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Keynotes: CIT 1998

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Global Education in the 21st Century:
Competition and Being Future Compatible

Diana Oblinger, Academic Program Manager, IBM Corporation
[The following is an abstract of the keynote address given by Diana Oblinger at the Closing General Session of the 1998 Conference on Information Technology in Miami Beach, November 4,1998]

The points I hope you will remember when you leave here to return home are that:
Technology has changed the way we live, work, and educate. It has created a networked world and a global community. As a result, people need lifelong skills but many providers will compete for that market;
Our ability to learn 21st century skills—as individuals and as institutions—will determine how competitive we are in the future; and
Only by returning again and again to the philosophies of a Learning College will we be able to provide what our communities need.

Having spent time with different institutions and working with educators in other parts of the world, I’m constantly reminded that our perceptions often reflect a particular outlook on the world. That outlook does not necessarily represent reality. In fact, we know that nothing is more dangerous than an idea when it is the only one you have.

How close are our perceptions to what is happening in the world? The truth is that most of us grew up with a very "U.S.-centric" view of the world. We put a man on the moon. The U.S. is the most affluent and most productive country on the face of the earth. Certainly we have much to be proud of. However, the global landscape has changed.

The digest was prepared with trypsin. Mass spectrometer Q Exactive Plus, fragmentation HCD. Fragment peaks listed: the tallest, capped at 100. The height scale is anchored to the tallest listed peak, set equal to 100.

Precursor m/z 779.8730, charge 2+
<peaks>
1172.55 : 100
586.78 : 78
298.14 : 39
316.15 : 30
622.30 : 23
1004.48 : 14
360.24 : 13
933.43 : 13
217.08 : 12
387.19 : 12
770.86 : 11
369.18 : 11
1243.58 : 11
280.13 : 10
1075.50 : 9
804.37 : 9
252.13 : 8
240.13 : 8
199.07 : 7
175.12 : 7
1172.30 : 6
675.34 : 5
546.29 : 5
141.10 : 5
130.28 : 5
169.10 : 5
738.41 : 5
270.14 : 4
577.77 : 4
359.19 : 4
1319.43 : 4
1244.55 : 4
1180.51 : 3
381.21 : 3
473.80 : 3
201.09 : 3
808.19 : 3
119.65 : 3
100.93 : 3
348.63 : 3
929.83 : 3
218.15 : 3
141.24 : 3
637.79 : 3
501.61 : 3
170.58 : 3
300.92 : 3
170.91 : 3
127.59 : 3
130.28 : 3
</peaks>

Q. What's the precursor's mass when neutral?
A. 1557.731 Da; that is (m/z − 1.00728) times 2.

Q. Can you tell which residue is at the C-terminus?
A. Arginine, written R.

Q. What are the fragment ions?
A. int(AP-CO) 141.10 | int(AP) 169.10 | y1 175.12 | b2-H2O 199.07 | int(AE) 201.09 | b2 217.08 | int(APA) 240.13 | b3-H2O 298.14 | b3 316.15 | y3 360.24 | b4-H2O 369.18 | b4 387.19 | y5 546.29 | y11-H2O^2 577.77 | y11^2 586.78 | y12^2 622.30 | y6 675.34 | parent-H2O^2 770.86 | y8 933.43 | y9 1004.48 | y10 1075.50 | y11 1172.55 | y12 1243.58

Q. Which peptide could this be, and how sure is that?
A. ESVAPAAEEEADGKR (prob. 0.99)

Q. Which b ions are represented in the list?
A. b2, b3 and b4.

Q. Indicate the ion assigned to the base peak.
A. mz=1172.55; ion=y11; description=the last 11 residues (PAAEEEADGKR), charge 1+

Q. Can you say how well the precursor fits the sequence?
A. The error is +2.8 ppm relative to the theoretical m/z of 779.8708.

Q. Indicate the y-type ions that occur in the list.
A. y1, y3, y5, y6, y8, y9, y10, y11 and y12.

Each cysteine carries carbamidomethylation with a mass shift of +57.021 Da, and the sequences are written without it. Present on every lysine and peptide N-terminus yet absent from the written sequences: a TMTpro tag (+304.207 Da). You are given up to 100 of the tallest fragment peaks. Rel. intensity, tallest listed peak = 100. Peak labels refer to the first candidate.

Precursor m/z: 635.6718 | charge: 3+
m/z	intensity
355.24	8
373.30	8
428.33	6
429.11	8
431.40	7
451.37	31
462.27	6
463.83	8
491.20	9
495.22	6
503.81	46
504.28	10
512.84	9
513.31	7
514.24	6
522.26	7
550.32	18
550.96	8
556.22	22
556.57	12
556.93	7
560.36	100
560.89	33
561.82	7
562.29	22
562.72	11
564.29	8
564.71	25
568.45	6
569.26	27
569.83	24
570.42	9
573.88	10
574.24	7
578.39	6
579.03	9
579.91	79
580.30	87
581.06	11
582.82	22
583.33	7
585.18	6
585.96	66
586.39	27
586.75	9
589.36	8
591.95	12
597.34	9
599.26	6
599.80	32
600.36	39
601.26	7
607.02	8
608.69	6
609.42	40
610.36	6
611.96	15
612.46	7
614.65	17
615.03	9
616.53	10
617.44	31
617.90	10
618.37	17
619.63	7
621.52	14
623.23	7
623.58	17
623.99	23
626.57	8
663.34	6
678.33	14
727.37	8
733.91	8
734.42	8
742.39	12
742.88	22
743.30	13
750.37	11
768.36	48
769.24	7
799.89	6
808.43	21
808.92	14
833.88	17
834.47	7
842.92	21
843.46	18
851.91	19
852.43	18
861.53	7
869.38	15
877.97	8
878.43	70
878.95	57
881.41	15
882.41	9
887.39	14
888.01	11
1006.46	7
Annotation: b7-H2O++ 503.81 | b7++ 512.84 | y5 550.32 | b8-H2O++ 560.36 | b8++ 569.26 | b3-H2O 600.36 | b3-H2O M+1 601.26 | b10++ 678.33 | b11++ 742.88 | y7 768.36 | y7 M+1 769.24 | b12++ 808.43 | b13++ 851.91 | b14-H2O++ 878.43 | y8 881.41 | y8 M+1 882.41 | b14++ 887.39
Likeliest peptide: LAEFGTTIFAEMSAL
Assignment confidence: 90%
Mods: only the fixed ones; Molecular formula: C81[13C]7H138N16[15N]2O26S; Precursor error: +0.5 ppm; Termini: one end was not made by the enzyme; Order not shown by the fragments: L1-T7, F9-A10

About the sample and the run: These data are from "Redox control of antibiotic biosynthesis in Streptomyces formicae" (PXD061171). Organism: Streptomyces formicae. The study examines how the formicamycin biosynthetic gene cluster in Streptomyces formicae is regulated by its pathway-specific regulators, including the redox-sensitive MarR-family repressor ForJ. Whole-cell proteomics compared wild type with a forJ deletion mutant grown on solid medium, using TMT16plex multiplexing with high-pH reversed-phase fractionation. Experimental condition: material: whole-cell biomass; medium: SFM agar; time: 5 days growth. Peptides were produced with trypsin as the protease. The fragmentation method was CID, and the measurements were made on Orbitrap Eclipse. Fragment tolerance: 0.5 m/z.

Since World War II the U.S. dominance of the world economy has been shifting:
Since WW II the U.S. economy has fallen from 40% of the world's output to 22%.
One in 5 of the largest companies are quartered outside the U.S., Japan, Germany, France and the U.K.
95% of the world's consumers live outside the U.S.
Economic growth is more rapid outside the U.S.

It is significant that 95% of the world’s consumers live someplace other than the U.S. One-third of U.S. economic growth depends on exports. That means that even if our economy is healthy, if things are not going well elsewhere in the world it can affect us. A case in point is the recent Asian economic crisis and its spread to Russia and Latin America.

There are many ways to measure dominance in the global economy. We can look at the location of leading companies in any number of industries and discover an interesting trend:
In 1970, 55% of the largest companies were in the U.S.; today it is 31%.
Of the 18 largest chemical companies, only 3 call the U.S. home.
Of the 64 largest commercial banks, only 9 are U.S. based.
Of the 11 largest food companies, only 5 are in the U.S.
Of the 26 largest motor vehicle & parts manufacturers, only 6 are in the U.S.

The point is that by any number of measures, U.S. dominance in the world market has eroded.

And what does the future hold? Part of the answer depends on demographics. We are witnessing the "graying" of America. The same is true of Western Europe. We are getting older. And, with each passing year, we represent a smaller and smaller proportion of the world’s population.

So, even though we have been enjoying a booming U.S. economy and we should be proud of many, many things, it is not time to become complacent. As Kay McClenney reminds us,

"The millennium is upon us.
We have the opportunity to use it not for summing up, but as a summons."

If we look around ourselves, we may receive that summons. In the world of global education, for example, we see a number of powerful trends:
Some institutions are expanding rapidly;
There is strong growth in proprietary and for-profit education;
Learners are becoming more selective;
Economic development is linked to government and business interest in education; and
The development of skill standards is underway.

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